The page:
Building on the limited T1 technology of the time, ADTRAN transitioned into an innovator helping define and drive HDSL, HDSL2, HDSL4, SHDSL and 2 BASE-TL. The nature of HDSLx symmetric transmission fit well with business customers, so ADTRAN expanded its carrier business with an enterprise business providing switches, routers and enterprise network equipment.

At the same time, technologies like ADSL and VDSL were coming of age, targeted primarily at residential services. Those technologies traded rate for reach. The shorter the copper loop, the greater the data rate. The newer technologies provided higher upstream bandwidth making them suitable for residential and business deployments. The days of HDSLx were numbered. ADTRAN started its second transition to a system and multi-technology Access vendor.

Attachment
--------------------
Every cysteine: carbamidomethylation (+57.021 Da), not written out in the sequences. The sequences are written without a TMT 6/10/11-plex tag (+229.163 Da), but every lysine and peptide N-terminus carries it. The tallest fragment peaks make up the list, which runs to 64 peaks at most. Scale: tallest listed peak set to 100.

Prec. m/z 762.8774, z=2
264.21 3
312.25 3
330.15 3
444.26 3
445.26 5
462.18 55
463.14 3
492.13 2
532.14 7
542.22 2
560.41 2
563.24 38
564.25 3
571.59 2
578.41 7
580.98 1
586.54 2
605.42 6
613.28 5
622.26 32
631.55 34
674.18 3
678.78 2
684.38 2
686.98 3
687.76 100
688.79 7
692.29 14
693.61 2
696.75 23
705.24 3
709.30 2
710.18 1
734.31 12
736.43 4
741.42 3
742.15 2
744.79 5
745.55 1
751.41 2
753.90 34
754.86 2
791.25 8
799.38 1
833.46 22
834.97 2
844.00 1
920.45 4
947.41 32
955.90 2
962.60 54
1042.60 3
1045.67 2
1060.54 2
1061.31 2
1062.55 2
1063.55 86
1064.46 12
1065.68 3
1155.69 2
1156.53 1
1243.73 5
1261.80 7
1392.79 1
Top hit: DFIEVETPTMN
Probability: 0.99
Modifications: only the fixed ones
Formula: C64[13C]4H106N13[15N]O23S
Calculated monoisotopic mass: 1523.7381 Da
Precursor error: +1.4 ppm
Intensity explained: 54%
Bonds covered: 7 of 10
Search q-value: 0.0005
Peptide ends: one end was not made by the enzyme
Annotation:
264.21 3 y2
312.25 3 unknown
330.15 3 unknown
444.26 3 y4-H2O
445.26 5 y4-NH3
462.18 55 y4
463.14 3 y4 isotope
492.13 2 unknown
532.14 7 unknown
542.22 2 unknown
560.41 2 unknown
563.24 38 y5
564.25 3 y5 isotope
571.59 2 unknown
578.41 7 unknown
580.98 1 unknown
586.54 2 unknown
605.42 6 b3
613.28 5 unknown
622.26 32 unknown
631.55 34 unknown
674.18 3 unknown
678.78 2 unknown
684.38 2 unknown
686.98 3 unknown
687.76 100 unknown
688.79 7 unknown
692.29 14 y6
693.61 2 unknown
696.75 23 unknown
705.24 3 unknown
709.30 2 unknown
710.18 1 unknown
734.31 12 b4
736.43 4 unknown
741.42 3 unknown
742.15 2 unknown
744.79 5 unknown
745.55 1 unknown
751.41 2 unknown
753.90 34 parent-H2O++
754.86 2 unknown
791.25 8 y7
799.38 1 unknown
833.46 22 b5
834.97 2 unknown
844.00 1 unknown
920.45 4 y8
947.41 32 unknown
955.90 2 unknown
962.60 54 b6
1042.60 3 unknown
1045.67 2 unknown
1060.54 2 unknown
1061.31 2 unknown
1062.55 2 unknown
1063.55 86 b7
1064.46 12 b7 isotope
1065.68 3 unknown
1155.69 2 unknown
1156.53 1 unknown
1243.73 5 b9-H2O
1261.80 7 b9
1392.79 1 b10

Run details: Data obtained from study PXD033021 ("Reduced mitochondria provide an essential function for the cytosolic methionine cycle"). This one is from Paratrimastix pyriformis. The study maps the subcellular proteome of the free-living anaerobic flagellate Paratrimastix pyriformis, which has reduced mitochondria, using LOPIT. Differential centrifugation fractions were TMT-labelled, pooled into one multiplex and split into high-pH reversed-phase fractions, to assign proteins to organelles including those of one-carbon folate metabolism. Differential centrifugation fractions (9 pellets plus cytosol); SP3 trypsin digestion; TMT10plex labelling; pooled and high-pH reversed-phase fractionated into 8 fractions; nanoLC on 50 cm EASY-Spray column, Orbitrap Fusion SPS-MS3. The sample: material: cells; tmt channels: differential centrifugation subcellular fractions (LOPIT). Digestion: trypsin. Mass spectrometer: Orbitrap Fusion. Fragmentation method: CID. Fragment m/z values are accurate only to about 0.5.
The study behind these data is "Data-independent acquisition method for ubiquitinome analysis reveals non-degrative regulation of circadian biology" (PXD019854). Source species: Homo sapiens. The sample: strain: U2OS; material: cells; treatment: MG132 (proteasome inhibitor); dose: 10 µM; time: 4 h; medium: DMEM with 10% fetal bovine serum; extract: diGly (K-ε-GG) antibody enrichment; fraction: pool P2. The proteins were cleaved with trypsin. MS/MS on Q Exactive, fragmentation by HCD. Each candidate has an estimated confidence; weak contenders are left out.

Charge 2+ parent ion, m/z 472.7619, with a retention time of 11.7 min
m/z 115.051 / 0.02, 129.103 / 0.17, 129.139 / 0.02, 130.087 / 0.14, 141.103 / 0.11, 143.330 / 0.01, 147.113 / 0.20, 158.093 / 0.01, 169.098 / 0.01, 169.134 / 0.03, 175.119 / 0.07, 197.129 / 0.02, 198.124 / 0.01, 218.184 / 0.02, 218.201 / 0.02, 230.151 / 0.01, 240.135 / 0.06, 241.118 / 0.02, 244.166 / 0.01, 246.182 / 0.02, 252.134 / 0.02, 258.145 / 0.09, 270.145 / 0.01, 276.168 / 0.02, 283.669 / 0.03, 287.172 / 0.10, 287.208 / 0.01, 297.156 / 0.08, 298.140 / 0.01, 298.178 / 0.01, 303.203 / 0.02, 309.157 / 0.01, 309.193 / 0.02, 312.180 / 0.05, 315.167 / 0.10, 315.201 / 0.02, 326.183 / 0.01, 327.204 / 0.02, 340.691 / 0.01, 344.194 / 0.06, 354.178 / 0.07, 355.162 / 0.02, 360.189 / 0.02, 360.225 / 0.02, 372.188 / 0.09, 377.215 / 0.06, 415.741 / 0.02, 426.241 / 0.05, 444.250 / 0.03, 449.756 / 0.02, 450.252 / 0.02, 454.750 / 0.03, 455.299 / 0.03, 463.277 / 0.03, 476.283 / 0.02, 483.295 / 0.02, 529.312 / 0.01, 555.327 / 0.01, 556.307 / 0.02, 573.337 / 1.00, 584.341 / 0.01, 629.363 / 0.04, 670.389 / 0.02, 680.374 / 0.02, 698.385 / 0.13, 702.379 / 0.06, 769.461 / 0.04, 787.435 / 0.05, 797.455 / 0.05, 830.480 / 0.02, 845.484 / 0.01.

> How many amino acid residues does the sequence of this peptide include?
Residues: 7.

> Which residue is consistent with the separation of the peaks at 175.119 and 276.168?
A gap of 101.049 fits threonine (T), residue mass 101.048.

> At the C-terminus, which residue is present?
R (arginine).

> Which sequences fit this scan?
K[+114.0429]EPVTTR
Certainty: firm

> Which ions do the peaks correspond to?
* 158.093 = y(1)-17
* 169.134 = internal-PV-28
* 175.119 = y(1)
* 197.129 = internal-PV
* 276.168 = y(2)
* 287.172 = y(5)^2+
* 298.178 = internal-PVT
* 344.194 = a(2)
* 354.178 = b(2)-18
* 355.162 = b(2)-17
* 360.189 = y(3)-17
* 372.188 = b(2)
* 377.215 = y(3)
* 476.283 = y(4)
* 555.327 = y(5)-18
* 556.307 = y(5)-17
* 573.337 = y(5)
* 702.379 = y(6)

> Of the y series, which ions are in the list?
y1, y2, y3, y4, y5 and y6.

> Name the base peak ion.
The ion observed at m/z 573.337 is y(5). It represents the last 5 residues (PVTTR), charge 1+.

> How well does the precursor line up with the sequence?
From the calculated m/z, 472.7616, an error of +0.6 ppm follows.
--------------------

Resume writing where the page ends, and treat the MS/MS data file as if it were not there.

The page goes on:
ADTRAN’s software development also transitioned. On the HDSLx products, embedded and FPGA software would implement layer 1 DSP processing – equalizers, pre-coders, framers, etc. The name of the game was efficient programming, as memory and CPU resources were scarce. When the company transitioned to a system vendor and added enterprise switching and routing, layer 2 and 3 stacks were added along with the necessary management. Delivering applications such as IPTV, VoIP and data service – either residential or business class became the focus. Most of this was programmed in C or C++ while network management evolved into Java. ADTRAN acquired the fixed wireline assets of Nokia Siemens Networks expanding into Europe and the international market. The NSN engineers brought their software heritage and best practices. In parallel, we grew an ADTRAN India development center. Along the way, we introduced Linux as an operating system.